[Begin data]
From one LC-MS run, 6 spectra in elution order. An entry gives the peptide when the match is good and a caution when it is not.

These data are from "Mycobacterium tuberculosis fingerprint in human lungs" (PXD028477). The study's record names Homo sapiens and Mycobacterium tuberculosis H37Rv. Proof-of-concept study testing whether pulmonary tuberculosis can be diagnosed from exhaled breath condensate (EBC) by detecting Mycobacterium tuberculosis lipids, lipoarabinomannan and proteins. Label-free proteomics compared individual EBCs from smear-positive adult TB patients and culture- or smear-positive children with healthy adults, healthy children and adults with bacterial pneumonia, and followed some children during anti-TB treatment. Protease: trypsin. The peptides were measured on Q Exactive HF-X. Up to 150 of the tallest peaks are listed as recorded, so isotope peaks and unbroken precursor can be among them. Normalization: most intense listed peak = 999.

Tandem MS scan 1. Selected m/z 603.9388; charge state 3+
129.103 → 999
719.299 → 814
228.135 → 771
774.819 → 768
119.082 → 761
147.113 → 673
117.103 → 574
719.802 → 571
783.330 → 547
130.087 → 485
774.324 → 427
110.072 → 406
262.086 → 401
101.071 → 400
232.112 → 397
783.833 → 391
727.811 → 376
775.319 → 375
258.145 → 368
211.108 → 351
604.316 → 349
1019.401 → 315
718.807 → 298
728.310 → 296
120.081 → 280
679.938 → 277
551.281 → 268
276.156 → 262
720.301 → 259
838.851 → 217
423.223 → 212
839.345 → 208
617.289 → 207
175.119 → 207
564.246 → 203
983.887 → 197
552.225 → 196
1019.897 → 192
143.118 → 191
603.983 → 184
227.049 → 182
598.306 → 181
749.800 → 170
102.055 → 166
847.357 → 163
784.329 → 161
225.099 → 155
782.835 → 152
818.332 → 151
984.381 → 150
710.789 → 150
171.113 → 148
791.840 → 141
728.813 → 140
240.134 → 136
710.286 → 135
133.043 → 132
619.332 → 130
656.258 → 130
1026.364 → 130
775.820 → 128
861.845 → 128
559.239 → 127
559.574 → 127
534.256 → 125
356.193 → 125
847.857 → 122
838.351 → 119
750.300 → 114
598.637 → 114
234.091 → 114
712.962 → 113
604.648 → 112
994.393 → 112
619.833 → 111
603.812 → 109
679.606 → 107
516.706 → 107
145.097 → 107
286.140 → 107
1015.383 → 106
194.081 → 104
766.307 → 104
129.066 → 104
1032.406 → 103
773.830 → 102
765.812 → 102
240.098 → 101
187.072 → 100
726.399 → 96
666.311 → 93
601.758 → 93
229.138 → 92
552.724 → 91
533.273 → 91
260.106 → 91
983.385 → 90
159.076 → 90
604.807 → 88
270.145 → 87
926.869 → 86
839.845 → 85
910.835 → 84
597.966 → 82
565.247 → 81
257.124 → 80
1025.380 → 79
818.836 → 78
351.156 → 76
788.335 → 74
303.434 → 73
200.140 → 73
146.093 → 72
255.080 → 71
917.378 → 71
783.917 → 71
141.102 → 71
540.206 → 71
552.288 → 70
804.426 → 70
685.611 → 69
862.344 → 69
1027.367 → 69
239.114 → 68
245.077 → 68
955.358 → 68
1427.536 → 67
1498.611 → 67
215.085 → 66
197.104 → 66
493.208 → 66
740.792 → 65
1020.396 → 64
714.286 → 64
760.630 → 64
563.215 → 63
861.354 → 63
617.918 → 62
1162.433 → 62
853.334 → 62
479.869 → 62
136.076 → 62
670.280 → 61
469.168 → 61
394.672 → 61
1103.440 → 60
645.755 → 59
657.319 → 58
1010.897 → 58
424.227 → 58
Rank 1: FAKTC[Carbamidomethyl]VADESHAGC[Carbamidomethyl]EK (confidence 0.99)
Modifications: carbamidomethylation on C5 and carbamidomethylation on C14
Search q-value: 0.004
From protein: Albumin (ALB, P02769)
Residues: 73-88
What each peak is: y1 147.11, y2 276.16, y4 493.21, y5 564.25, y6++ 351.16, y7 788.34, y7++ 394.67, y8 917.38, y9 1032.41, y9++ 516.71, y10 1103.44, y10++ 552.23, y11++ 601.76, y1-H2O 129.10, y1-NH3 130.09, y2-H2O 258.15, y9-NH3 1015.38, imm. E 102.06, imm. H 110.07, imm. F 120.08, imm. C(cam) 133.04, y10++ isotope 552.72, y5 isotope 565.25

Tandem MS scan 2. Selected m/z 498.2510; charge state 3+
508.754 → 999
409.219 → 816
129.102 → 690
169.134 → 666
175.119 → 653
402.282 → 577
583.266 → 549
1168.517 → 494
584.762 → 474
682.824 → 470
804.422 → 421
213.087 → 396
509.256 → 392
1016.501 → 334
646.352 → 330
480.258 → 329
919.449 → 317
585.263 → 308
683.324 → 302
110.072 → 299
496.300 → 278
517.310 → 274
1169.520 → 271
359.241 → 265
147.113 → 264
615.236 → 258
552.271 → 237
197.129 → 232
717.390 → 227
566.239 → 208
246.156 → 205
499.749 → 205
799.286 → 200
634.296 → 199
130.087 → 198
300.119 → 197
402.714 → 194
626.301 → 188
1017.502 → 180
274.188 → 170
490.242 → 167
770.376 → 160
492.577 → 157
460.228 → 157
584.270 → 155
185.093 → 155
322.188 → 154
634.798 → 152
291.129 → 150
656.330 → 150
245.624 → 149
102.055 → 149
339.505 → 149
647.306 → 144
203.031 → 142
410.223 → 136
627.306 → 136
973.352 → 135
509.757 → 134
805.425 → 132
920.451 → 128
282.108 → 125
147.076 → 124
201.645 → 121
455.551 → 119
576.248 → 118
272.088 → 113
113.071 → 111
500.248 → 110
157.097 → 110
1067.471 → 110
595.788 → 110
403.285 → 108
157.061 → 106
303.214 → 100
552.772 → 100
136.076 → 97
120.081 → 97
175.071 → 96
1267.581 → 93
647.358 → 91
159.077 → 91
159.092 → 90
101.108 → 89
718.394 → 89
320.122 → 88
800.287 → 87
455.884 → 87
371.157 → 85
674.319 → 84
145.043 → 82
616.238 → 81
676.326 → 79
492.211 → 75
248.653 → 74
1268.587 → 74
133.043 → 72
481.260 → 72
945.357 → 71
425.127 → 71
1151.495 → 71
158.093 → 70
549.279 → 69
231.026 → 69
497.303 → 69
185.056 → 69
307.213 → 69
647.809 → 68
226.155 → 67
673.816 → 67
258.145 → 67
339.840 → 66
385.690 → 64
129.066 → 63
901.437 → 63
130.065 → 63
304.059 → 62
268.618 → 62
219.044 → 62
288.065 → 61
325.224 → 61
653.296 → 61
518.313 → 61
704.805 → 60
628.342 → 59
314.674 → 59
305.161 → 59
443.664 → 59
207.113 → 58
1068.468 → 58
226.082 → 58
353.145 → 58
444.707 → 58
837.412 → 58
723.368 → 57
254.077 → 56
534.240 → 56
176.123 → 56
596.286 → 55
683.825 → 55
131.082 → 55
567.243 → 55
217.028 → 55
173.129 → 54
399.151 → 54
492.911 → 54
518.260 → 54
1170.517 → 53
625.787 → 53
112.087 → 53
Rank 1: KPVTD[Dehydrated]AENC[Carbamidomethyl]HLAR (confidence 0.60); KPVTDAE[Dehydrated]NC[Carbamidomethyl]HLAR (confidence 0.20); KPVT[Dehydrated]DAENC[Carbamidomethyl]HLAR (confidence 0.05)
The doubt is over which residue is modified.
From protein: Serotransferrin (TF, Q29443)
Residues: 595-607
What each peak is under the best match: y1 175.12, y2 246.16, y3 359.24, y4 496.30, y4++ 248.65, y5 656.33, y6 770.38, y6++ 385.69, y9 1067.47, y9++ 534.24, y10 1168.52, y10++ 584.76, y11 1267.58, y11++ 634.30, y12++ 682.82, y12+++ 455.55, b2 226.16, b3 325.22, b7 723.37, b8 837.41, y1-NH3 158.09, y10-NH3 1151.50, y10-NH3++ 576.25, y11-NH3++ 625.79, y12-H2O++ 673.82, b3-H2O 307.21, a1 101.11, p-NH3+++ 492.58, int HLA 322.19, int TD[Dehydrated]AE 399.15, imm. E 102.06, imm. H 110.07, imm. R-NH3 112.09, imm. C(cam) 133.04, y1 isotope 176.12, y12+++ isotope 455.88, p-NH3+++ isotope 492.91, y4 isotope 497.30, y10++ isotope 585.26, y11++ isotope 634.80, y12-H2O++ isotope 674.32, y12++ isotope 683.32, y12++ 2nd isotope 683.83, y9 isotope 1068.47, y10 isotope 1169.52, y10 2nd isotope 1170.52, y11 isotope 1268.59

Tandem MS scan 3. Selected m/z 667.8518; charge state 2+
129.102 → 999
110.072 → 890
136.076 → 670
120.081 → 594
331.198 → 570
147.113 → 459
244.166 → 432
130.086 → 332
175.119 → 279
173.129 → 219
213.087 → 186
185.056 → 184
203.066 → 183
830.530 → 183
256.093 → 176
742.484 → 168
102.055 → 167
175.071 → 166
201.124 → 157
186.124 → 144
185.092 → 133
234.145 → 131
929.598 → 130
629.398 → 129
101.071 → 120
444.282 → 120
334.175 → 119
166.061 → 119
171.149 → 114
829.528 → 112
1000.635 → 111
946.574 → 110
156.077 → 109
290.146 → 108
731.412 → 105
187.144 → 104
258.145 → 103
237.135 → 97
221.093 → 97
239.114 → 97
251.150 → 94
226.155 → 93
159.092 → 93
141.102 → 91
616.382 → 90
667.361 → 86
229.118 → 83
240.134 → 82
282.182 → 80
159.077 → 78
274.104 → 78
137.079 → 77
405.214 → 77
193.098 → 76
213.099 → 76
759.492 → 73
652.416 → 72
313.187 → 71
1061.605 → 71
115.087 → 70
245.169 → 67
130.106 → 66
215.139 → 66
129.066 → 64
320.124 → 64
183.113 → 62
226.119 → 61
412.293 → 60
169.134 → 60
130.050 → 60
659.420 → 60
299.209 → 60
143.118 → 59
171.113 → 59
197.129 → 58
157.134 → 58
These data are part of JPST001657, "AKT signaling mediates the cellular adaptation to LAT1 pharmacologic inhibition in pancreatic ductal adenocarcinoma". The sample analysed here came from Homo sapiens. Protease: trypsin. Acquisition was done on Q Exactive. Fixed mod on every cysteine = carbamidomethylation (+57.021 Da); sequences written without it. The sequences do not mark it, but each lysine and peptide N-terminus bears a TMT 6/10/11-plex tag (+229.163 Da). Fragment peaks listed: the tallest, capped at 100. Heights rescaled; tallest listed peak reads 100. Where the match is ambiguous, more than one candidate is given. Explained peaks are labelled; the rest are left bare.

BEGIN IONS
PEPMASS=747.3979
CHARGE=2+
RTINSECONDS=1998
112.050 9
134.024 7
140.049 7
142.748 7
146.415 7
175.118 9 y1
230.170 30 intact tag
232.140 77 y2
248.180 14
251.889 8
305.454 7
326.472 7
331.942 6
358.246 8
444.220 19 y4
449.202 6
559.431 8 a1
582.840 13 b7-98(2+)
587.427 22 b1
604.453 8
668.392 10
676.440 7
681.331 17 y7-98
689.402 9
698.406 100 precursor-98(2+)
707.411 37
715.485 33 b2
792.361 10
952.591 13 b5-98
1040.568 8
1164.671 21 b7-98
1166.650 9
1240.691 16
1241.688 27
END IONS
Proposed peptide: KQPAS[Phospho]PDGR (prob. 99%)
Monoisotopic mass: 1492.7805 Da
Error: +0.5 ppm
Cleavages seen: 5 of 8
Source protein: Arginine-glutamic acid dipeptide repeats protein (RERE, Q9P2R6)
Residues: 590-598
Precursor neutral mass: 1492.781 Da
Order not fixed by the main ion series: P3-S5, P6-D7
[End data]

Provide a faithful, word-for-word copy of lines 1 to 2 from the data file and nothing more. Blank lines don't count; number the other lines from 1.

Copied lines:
From one LC-MS run, 6 spectra in elution order. An entry gives the peptide when the match is good and a caution when it is not.

These data are from "Mycobacterium tuberculosis fingerprint in human lungs" (PXD028477). The study's record names Homo sapiens and Mycobacterium tuberculosis H37Rv. Proof-of-concept study testing whether pulmonary tuberculosis can be diagnosed from exhaled breath condensate (EBC) by detecting Mycobacterium tuberculosis lipids, lipoarabinomannan and proteins. Label-free proteomics compared individual EBCs from smear-positive adult TB patients and culture- or smear-positive children with healthy adults, healthy children and adults with bacterial pneumonia, and followed some children during anti-TB treatment. Protease: trypsin. The peptides were measured on Q Exactive HF-X. Up to 150 of the tallest peaks are listed as recorded, so isotope peaks and unbroken precursor can be among them. Normalization: most intense listed peak = 999.